That’s because the bailout benefits unit holders of the mutual fund more than the shareholders, at least for now. Under the arrangement, the AMC would take the bad securities on its books and pass on the amount to the mutual fund house, which in-turn will pay off its schemes’ investors. But what if the Essel group doesn’t pay back the amount in September when the lender agreement expires? If the securities deliver losses—and, therefore, the lenders including HDFC AMC do not realize the full amount—the AMC and its shareholders have to bear the loss. There are two aspects that cast a shadow over this arrangement.

First, a mutual fund is a pass-through vehicle. You invest in the equity and debt markets through a mutual fund. In other words, there is no guarantee of returns. Returns are linked to market gyrations. Now, if investors enjoy the gains, shouldn’t they bear the losses as well? In 2008, when equity and debt markets across the world, including India, fell sharply on the back of a global credit crisis, many mutual funds suffered losses. Investors rushed for redemptions, debt funds including FMPs sold their most liquid securities, mostly at throw-away prices, to generate money. In the absence of buyers, many AMCs bought them over to meet redemptions.

Mirae set the right precedent

One fund house that refused to take over investors’ losses was Mirae Asset Global Investments (India), under strict instructions from its South Korean owners. The AMC suffered. Distributors and investors were unhappy. The house paid the price.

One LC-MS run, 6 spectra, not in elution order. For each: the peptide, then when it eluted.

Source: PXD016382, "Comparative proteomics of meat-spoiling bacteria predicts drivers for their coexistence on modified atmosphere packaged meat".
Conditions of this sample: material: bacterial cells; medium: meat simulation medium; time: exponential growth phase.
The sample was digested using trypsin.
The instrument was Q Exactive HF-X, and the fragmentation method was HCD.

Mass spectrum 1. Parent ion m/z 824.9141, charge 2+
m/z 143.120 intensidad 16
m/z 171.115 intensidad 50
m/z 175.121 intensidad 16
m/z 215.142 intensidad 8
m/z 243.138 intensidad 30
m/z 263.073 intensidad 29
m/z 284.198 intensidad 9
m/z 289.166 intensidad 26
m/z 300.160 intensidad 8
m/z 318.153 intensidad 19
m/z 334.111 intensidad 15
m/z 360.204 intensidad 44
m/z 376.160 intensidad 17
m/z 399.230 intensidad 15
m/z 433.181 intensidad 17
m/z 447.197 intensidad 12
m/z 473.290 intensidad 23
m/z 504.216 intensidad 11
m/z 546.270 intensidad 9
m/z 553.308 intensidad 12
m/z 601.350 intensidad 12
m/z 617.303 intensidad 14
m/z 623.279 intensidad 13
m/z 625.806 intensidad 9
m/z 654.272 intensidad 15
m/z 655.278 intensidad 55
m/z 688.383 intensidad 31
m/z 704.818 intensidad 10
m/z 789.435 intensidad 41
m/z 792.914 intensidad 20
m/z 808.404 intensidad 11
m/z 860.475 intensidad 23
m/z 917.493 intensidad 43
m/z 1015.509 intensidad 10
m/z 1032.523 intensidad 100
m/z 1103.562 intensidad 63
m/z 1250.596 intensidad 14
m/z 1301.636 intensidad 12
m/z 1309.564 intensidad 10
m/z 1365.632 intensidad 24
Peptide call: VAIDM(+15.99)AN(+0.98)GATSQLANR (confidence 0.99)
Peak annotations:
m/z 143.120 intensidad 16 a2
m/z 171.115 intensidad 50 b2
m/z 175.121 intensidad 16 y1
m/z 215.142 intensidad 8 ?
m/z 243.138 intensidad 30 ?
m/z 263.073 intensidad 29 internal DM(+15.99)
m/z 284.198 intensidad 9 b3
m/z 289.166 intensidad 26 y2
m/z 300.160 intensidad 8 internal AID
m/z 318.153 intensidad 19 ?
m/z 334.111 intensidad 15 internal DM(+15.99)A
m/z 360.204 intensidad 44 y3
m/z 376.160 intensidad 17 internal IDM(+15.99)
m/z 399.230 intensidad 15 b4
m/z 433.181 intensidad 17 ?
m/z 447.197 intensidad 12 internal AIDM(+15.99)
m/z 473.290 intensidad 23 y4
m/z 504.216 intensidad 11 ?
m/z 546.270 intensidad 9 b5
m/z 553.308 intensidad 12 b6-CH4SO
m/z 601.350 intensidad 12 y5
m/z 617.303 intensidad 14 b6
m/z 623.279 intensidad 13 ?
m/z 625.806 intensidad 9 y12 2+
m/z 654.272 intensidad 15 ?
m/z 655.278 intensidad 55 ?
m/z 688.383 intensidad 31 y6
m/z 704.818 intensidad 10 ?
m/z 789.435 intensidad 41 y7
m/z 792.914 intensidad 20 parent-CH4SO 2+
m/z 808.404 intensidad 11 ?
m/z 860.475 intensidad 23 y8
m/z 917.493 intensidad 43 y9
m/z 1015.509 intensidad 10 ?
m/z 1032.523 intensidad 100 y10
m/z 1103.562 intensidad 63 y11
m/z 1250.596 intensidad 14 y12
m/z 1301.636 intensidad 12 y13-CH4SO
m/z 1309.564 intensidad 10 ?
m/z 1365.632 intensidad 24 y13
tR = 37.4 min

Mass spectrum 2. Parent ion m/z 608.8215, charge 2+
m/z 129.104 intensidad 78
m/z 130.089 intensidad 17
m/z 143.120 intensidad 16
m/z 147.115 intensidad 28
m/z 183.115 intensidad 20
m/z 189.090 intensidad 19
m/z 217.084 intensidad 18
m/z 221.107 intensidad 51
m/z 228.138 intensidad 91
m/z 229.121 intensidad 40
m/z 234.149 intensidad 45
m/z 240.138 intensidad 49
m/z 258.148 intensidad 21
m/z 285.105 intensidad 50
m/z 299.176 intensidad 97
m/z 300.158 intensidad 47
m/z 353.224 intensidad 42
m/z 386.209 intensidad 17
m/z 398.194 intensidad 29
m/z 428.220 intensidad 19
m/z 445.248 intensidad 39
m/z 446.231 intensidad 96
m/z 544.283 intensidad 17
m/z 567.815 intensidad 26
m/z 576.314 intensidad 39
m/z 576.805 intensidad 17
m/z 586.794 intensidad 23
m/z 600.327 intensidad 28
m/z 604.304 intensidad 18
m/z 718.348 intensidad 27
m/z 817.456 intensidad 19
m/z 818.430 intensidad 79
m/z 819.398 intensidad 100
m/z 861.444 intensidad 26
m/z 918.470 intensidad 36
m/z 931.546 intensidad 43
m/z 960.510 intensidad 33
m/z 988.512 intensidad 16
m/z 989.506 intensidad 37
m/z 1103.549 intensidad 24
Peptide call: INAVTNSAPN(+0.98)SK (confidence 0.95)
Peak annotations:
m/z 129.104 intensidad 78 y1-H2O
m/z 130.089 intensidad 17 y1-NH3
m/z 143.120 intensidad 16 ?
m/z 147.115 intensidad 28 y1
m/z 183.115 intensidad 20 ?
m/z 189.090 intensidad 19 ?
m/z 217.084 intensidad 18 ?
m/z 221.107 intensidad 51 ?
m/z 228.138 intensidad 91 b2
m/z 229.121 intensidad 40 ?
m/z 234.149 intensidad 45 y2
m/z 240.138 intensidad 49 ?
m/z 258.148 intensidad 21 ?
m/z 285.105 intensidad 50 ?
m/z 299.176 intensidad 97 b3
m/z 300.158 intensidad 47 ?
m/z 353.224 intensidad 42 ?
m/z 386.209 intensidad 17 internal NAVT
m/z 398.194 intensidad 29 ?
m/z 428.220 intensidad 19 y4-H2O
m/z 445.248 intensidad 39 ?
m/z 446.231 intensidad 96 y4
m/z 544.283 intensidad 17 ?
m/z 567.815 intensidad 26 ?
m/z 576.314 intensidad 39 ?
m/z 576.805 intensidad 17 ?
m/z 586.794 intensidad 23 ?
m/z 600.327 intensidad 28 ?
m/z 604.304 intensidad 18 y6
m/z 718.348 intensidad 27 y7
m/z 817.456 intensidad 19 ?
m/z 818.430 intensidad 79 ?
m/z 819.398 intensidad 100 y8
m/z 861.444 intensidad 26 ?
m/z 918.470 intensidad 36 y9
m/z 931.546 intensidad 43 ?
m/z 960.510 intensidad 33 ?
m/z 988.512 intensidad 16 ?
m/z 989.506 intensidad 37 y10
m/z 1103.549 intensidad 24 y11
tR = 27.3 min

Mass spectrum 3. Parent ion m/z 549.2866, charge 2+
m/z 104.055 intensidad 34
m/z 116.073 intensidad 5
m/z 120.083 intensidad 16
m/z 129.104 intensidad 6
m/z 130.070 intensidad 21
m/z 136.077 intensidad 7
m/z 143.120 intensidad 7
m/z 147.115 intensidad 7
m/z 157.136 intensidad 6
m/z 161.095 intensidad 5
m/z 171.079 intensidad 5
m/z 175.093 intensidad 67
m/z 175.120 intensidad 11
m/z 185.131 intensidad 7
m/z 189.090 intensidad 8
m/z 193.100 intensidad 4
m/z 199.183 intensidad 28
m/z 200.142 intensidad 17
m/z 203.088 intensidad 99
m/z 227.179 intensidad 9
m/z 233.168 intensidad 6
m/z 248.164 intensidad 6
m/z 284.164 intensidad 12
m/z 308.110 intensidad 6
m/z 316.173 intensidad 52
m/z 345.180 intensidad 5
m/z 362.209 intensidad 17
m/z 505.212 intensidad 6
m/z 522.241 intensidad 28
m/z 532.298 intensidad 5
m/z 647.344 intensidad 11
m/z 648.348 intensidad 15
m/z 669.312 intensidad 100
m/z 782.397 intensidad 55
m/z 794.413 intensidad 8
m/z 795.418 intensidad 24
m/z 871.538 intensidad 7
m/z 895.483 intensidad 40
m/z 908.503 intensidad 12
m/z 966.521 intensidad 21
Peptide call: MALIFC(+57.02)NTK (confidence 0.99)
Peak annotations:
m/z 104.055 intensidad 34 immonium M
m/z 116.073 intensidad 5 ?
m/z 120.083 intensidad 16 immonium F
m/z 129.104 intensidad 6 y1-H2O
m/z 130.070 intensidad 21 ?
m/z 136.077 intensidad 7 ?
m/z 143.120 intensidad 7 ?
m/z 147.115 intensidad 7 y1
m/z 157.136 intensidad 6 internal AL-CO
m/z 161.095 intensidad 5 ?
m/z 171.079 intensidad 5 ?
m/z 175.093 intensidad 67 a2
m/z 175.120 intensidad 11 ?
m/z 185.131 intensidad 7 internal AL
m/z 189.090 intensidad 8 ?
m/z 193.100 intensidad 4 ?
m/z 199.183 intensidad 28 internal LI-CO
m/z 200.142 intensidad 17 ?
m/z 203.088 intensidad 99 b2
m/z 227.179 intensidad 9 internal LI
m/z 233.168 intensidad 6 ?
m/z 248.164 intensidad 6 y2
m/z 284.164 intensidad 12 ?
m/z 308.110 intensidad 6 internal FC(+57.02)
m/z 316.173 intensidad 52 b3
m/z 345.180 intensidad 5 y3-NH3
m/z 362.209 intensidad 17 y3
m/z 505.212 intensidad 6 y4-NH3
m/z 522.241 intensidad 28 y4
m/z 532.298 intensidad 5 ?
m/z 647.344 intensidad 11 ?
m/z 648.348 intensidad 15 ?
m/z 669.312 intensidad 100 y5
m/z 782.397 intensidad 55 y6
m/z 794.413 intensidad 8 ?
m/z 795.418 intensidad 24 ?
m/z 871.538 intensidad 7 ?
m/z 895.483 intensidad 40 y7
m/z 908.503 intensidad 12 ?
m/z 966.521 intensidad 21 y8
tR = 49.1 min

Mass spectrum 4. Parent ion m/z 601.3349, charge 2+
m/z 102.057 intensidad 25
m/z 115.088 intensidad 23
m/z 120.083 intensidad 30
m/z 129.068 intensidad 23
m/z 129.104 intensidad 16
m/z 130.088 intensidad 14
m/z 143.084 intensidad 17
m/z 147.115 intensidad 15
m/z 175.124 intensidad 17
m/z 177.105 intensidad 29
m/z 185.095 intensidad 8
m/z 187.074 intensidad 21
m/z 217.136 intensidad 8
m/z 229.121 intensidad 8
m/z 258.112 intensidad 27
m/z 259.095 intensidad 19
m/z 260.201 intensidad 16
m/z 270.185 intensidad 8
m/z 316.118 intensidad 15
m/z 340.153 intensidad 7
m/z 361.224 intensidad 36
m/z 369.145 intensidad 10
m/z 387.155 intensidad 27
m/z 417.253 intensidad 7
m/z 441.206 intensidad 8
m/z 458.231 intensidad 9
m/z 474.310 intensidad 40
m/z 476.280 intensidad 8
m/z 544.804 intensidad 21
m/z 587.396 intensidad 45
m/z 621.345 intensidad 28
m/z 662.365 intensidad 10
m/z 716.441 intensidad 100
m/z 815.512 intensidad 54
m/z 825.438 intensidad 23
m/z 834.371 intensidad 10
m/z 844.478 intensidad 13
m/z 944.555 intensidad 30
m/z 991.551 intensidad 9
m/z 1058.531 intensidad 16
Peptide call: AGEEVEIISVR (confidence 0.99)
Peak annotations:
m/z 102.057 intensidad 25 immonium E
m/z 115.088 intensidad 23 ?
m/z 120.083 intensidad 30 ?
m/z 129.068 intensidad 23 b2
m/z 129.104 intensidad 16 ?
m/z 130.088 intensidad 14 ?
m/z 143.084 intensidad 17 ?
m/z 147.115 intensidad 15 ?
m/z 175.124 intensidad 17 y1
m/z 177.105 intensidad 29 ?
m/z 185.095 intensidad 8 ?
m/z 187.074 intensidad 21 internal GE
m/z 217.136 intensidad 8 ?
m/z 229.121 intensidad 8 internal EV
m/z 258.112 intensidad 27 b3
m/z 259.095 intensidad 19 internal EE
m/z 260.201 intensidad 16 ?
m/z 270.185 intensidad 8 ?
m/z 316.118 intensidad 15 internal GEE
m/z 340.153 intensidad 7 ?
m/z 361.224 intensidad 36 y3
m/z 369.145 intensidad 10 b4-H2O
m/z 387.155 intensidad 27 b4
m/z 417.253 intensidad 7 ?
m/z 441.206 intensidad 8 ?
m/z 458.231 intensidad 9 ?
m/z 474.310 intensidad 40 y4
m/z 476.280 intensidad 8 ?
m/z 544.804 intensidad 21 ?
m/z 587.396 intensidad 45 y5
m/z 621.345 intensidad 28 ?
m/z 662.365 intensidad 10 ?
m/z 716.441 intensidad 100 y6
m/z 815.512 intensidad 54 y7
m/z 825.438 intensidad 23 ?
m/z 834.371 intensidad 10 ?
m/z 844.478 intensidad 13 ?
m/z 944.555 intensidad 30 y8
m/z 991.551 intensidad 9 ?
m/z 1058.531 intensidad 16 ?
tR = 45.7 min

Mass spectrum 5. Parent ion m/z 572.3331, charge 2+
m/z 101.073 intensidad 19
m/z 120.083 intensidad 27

But Mirae did the right thing. Every product comes with a certain risk profile. If the losses are taken over, then the MF scheme, or the FMP in this case, could be perceived as a safe option. Investors may come to expect in future that their fund houses would make good the loss during severe market corrections.

Secondly, it’s unfair that HDFC AMC’s shareholders should take this loss. Of course, it may well be that HDFC AMC may recover all its dues by September if the Essel Group manages to sell its assets and pay its dues. But we’ll know this only by September. Even if Essel pays its dues, the end doesn’t justify the means, because the AMC’s shareholders come from the retail category as well.

But here’s the devil in the fine print. Clause No.17 of the risk factors in the AMC’s red herring prospectus—the firm went for its initial public offering in August 2018—had warned its potential shareholders that it can prioritize its unit holders (of HDFC mutual fund) over its shareholders. The clause read, “…we may endeavor to safeguard the interests of our customers by acquiring certain non-performing / downgraded investments held by the schemes and by bearing the interest costs arising out of borrowings that may be availed of by our schemes to meet its redemption requirements. Acquisition of such investment by us or bearing such interest costs may not be in our best interest and or that of our Shareholders.”

On paper and in the eyes of the law, HDFC AMC has done nothing wrong. But sadly, with every such rescue, financial literacy takes two steps backwards.

Will not the next bunch of FMP investors expect a bail-out when the next crisis strikes?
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First Published on Jun 19, 2019 08:36 am